RIDING THE HOG

RIDING THE HOG

By: H. Edward Knox

I grew up on a farm. One of the highlights of being a young farm boy was the opportunity to help break a young colt of adjoining farmers. There was something thrilling about seeing if you could conquer a young horse.

In our lives, all of us seek to experience some type of thrill; an opportunity to explore the unknown. It might be racing, bungee jumping or parachuting. Many people feel that riding a motorcycle is a thrill. Some ride to save gas because it is more economical. Others like driving down the road with the wind in their hair, with little protection from other vehicles and no protection from the weather elements.

It is a known fact that motorcycles are part of our transportation. Unfortunately, motorcycles are not seen by other drivers. Section 20-129(c) of the North Carolina General Statutes, states that "every motorcycle shall be equipped with at least one but not more than two headlamps," and that "the headlamps on a motorcycle shall be lighted at all times while the motorcycle is in operation on highways or public vehicular areas." Even so, it is a clear fact that motorcycle riders are vulnerable while on the roadway. In my practice, at one time, I had four motorcycle deaths and two serious injuries, all pending. One of my clients, a passenger on a motorcycle, lost her life when the driver of the motorcycle lost control on his driveway.

North Carolina now requires that every operator of a motorcycle have an endorsement on his or her driver's license and there is also a requirement that each person must take and pass a knowledge test and an on-cycle skills test. The on-cycle skills test requires that the operator be knowledgeable about his or her riding limits, braking, adjusting speed, swerving quickly and making critical decisions.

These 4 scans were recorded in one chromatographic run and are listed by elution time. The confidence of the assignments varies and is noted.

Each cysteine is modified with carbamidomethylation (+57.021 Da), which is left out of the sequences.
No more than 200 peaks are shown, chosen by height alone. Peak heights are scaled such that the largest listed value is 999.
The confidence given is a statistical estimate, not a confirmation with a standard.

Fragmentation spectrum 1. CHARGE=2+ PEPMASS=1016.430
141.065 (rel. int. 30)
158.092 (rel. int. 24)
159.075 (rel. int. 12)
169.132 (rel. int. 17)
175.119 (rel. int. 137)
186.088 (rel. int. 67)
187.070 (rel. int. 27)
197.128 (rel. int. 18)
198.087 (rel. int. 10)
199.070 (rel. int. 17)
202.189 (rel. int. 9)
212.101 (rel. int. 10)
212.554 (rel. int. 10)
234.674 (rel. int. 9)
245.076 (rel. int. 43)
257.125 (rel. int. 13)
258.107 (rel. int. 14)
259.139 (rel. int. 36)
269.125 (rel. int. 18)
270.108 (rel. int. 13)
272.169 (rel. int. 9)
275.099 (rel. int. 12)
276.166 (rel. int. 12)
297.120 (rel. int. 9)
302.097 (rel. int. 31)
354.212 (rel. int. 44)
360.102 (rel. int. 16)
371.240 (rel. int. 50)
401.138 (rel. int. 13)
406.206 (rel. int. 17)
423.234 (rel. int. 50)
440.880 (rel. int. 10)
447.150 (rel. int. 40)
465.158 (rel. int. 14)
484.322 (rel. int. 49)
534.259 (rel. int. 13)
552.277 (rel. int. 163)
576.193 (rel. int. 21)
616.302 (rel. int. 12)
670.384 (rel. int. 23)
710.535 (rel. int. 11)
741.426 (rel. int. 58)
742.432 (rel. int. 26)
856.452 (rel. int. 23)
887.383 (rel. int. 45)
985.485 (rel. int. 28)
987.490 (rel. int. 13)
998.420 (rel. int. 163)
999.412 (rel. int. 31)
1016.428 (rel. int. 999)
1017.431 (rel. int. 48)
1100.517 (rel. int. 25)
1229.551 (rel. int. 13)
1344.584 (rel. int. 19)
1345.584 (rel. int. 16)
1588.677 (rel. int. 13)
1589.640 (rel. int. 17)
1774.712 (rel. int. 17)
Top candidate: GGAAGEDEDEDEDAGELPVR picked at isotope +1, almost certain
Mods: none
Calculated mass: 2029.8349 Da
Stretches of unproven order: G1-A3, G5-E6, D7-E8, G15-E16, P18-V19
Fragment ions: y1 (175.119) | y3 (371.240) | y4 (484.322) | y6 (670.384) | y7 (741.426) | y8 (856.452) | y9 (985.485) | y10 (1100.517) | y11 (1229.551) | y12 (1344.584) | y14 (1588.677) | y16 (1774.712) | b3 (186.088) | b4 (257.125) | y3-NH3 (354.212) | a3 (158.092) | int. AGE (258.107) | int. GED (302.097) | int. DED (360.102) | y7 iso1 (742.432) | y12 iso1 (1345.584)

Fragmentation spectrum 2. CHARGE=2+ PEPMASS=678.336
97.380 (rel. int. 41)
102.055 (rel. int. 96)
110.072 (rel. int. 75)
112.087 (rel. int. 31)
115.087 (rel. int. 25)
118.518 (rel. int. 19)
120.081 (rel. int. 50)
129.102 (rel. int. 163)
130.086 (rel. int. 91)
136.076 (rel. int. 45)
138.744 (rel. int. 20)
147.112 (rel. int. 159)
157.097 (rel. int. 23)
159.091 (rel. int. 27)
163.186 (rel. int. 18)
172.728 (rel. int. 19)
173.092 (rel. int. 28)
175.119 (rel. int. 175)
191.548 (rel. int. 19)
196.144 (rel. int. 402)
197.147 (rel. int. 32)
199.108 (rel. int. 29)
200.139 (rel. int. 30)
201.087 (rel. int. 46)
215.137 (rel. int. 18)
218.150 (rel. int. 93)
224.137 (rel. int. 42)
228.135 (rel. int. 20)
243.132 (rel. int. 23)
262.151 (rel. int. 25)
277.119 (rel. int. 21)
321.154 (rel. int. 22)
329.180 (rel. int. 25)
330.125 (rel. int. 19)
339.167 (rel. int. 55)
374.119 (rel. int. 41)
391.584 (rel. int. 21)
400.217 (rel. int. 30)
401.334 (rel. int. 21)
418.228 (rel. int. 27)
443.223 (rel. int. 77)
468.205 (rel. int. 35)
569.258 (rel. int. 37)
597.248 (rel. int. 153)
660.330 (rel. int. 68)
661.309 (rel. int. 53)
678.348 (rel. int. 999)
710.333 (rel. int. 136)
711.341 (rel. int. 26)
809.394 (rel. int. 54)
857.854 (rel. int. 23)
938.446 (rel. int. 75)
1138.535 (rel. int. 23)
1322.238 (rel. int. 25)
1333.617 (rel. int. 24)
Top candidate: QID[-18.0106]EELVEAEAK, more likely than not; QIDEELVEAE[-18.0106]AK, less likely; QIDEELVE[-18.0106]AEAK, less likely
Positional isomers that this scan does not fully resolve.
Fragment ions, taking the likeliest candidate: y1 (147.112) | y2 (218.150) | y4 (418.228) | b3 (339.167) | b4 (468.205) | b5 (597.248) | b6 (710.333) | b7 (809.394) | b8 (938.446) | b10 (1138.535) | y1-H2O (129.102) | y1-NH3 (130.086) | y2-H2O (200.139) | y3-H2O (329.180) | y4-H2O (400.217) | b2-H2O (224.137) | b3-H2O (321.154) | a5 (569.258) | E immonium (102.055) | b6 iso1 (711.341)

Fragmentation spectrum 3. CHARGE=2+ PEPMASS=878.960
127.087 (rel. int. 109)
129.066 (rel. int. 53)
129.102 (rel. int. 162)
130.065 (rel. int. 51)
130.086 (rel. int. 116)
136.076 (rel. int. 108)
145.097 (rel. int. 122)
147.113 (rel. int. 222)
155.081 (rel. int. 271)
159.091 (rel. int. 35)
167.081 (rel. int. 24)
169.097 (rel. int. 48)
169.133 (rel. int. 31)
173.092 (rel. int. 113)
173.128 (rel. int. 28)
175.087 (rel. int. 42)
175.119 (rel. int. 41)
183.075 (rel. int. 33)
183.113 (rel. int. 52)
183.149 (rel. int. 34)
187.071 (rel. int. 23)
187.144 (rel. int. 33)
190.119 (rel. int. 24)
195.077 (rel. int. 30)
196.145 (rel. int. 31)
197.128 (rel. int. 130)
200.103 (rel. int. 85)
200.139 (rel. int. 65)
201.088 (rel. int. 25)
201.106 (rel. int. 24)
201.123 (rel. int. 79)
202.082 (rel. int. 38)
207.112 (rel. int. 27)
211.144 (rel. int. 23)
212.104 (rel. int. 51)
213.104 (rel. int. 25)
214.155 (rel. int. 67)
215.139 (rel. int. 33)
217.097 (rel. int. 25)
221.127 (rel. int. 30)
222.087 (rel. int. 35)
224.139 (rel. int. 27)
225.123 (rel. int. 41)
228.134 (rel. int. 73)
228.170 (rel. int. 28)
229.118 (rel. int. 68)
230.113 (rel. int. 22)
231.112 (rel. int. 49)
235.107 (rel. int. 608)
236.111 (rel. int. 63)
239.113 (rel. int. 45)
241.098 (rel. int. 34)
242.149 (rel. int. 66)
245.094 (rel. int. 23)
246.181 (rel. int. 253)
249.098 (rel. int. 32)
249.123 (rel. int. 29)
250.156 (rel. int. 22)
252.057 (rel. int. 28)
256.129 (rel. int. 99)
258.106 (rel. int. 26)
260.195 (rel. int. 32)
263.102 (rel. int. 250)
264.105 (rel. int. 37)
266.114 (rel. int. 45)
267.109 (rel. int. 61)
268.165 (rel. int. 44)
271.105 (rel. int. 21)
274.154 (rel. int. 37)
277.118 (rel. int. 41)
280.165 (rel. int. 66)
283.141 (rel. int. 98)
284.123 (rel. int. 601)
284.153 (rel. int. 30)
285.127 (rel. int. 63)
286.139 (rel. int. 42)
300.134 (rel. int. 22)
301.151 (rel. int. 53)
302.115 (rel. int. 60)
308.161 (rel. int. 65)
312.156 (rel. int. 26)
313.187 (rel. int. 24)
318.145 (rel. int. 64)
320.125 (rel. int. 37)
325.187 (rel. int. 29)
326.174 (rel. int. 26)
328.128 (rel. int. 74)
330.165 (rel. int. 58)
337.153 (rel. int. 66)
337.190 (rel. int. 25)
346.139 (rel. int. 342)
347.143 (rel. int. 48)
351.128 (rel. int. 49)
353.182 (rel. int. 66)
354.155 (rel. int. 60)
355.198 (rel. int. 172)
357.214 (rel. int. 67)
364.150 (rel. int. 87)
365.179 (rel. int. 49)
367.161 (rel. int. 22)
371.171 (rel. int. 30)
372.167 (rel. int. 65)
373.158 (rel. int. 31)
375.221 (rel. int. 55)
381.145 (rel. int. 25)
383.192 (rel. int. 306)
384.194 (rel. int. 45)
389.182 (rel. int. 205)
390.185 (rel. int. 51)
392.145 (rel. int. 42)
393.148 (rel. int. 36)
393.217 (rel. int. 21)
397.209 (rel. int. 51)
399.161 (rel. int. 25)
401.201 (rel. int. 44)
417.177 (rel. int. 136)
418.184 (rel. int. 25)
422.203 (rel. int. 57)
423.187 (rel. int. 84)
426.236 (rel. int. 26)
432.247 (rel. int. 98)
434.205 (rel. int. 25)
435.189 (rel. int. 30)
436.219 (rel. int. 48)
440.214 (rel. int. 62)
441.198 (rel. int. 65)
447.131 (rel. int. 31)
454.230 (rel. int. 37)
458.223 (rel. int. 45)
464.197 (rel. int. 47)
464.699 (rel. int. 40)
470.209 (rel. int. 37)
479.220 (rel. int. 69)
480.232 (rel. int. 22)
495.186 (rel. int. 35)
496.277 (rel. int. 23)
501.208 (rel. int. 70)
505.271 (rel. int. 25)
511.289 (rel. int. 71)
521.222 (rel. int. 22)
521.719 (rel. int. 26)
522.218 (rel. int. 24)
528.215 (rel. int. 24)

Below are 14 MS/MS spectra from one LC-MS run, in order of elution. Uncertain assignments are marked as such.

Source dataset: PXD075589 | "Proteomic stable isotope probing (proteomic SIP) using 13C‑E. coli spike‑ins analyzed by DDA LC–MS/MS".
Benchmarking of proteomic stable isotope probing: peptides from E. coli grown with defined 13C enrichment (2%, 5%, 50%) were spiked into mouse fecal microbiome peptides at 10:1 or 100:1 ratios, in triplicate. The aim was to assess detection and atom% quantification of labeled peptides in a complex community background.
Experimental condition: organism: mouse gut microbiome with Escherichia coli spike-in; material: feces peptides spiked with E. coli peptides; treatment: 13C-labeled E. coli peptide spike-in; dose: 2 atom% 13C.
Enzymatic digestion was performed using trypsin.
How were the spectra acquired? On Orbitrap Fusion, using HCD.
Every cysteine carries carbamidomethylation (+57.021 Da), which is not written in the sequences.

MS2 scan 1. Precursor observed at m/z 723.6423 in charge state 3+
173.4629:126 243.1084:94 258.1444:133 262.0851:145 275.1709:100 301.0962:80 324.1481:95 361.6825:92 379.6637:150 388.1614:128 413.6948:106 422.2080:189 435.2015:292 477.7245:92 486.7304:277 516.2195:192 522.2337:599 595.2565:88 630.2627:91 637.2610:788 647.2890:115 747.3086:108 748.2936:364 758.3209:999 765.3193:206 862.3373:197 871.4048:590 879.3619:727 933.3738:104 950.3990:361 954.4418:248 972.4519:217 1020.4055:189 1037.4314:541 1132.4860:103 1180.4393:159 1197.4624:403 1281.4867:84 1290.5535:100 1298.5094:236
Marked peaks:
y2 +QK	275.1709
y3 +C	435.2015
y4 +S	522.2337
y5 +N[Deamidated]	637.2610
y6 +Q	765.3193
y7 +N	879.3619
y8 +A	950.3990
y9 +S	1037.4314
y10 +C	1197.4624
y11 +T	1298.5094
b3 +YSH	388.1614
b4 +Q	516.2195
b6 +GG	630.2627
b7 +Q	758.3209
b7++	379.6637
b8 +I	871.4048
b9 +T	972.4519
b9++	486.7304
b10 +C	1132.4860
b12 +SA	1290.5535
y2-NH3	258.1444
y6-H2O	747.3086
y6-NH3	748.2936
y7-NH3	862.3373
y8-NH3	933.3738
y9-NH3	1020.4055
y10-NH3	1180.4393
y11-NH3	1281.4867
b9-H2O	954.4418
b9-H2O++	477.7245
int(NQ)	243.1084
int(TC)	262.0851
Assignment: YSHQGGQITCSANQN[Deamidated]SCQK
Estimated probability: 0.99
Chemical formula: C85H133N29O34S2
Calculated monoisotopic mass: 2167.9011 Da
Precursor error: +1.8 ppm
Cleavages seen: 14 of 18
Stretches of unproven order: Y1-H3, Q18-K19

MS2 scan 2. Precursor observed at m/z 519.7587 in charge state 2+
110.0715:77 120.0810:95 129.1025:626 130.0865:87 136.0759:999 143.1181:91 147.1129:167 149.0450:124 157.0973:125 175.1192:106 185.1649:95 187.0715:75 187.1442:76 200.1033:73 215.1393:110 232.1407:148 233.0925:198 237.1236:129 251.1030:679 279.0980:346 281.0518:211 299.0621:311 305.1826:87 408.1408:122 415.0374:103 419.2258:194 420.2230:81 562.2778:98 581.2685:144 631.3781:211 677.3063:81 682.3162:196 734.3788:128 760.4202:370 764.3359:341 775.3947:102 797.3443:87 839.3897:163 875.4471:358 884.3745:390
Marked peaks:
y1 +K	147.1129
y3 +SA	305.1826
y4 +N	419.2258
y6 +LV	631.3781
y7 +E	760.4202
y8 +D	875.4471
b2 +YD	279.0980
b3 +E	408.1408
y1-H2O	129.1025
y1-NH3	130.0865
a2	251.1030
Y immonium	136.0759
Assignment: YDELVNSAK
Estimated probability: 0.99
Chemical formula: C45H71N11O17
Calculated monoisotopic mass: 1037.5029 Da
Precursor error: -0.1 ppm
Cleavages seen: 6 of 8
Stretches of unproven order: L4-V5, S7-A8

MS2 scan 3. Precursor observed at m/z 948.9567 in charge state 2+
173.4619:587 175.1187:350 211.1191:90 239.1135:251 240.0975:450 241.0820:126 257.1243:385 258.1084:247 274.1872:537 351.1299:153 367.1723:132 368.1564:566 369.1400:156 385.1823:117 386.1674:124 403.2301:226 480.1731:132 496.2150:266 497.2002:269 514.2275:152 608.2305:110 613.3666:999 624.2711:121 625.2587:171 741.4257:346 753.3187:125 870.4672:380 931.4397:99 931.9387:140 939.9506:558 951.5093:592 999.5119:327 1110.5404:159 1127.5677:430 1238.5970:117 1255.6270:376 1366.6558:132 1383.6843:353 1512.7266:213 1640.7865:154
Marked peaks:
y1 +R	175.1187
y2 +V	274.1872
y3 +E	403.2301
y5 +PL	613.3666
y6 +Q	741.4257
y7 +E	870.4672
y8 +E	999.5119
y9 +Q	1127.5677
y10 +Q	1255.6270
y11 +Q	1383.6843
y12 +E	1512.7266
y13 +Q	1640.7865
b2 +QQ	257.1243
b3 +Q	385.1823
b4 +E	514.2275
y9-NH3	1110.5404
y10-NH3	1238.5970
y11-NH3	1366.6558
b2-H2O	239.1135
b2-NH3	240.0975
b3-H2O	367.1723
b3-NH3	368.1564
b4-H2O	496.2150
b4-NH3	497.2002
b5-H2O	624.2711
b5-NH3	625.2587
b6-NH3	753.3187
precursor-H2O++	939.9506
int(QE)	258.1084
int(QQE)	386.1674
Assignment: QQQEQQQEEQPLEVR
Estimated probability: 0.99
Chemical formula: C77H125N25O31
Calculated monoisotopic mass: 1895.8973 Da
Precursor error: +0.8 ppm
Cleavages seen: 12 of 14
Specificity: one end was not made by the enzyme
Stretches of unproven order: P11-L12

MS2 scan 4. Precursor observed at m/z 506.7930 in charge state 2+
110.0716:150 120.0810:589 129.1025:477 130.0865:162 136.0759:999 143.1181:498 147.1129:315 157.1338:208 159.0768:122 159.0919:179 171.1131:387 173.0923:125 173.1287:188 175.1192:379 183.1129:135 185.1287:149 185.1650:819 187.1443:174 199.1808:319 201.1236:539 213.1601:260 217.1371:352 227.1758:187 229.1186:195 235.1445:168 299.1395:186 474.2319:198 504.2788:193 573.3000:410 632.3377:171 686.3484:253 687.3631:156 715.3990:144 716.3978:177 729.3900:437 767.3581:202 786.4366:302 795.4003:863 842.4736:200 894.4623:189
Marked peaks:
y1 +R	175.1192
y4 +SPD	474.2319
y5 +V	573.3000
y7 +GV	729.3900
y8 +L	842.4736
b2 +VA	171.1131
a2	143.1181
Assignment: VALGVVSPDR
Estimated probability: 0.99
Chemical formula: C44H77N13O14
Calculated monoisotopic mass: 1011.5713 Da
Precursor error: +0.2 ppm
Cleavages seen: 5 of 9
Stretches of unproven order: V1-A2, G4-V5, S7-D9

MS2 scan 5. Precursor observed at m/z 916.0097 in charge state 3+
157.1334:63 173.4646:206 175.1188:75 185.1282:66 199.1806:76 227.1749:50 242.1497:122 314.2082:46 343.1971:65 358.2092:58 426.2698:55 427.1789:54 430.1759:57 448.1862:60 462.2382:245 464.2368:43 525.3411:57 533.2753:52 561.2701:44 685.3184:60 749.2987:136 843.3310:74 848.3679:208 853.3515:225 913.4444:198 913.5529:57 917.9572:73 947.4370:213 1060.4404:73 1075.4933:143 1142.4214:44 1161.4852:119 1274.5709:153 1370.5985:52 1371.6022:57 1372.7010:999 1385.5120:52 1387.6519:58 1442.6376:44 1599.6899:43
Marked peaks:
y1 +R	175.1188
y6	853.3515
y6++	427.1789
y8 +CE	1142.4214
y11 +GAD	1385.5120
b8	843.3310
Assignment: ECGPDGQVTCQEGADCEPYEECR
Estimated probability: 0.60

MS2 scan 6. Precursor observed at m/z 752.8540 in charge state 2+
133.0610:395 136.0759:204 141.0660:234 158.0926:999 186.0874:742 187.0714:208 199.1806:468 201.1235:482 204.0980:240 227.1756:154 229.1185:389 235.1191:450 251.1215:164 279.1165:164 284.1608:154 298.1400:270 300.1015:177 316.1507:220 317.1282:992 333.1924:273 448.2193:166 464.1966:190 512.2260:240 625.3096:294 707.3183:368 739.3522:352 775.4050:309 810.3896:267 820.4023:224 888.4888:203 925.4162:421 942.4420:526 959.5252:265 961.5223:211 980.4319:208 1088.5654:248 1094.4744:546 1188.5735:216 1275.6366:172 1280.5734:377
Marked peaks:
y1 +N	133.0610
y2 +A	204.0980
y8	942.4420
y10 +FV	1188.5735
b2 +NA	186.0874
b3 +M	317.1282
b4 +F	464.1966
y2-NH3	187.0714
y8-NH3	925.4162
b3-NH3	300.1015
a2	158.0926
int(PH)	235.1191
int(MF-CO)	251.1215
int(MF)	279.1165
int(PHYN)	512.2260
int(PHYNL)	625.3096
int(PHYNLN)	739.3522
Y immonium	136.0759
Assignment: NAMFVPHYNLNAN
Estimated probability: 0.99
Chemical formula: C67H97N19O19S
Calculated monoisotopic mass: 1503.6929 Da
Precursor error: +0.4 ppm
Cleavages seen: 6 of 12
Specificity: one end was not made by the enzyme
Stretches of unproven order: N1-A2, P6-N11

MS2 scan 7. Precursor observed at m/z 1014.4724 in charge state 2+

North Carolina also requires that motorcycle operators wear helmets. South Carolina does not. It is atypical of South Carolina to be different in the areas of safety, and where I have had cases with motorcycle accidents without helmets or pads, the injuries are more severe and oftentimes deadly. Motorcycles now comprise 2 percent of all registered vehicles, and in 2003, it was estimated that motorcyclists were 32 times more likely than passengers in a car to die in a motor vehicle crash and 6 times more likely to be injured.

In 2004, statistics show that 4,008 motorcyclists were killed and an additional 76,000 motorcyclists were injured in traffic crashes in the United States, or 8 percent more than the motorcycle fatalities and 14 percent more than the motorcycle injuries reported in 2003. It is estimated that helmets saved 1,316 motorcyclists lives in 2004 and that 671 more lives could have been saved if they had been wearing helmets.

One of the sad commentaries about motorcycle injuries or deaths is that jurors do not have much sympathy for motorcycle operators. They see the risk taken by the motorcycle rider as being one that is inherent, and if a person is injured then the value of his or her life or injuries is diminished by the fact that he or she took the risk of riding a nontraditional mode of transportation. It is true even if the motorcyclist is free from fault, and if nothing else, the jury may mitigate the damages.

Motorcycles are here to stay, so if you ride one, be cautious and drive defensively. Likewise, other vehicle operators must realize that motorcyclists have the same rights on the road and that they must also keep a careful look out.

H. Edward Knox is the managing partner with Knox, Brotherton, Knox & Godfrey located at 817 E. Trade St., Charlotte, NC 28202 and can be reached at 704-315-2363 or 866-704-9059 (Toll free). Eddie is a Nationally Board Certified Civil Trial Specialist and has over forty (40) years of civil trial experience. The firm's website is www.knoxlawcenter. Three of the firm's attorneys live in Lincoln County.